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ite teeth of contrabands, large and small, of both sexes. For several hours this wagon-train completely filled Market street, giving the spectators a far better idea of the dust, turmoil, and fatigue of war than they could get in any other way. Jefferson Davis, at Richmond, Va., called upon the States of the Confederacy to furnish troops for home defence, in order to replace those, who were then, under the command of General Lee, invading the North.--Littlestown, eleven miles from Gettysburgh, Pa., was occupied by rebel cavalry.--rebel salt-works, in Princess Ann County, Va., were destroyed by Major Murray, having under his command one hundred men, belonging to the One Hundred and Forty-eighth regiment of New York volunteers.--(Doc. 72.) Governor A. W. Bradford, of Maryland, issued a proclamation calling upon the citizens of Baltimore and people of Maryland to rally to defend their soil from invasion. As there was no organized militia force in the State, he announced that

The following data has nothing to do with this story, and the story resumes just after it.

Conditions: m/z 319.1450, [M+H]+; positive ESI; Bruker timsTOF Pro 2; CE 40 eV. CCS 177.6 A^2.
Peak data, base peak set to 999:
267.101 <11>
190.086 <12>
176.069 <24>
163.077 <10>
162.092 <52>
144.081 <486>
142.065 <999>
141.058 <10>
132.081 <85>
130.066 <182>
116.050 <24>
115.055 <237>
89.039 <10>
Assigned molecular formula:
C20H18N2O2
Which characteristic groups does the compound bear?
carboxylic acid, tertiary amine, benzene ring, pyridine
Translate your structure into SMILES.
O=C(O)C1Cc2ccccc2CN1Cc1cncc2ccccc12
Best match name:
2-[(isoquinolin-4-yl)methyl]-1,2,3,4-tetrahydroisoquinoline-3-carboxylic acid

and there encountered a superior force, that checked him with the fire of carbines. The fight, from the beginning to the end, was fierce. Major Remington, after having had his horse shot twice, cut his way out and made his escape with eighteen men. Eighty were reported missing. Among them were Captain Dagwell, Captain Campbell, and Lieutenant Hazleton. The companies were B and C. Carlisle, Pa., was abandoned by the Union forces, and soon after occupied by the rebels advancing on Gettysburgh.--A large number of rebel cavalry under command of Fitz-Hugh Lee, made a dash into Annandale, Va., capturing several sutlers who were in the vicinity, and burning a number of hospital stores and sutlers' wagons. The Maryland Club-house at Baltimore, having degenerated into a resort for those who are disaffected toward the Government, and hostile to its legally constituted authorities, was closed by order of Major-General Schenck.--Manchester, Tenn., was entered and occupied by the Un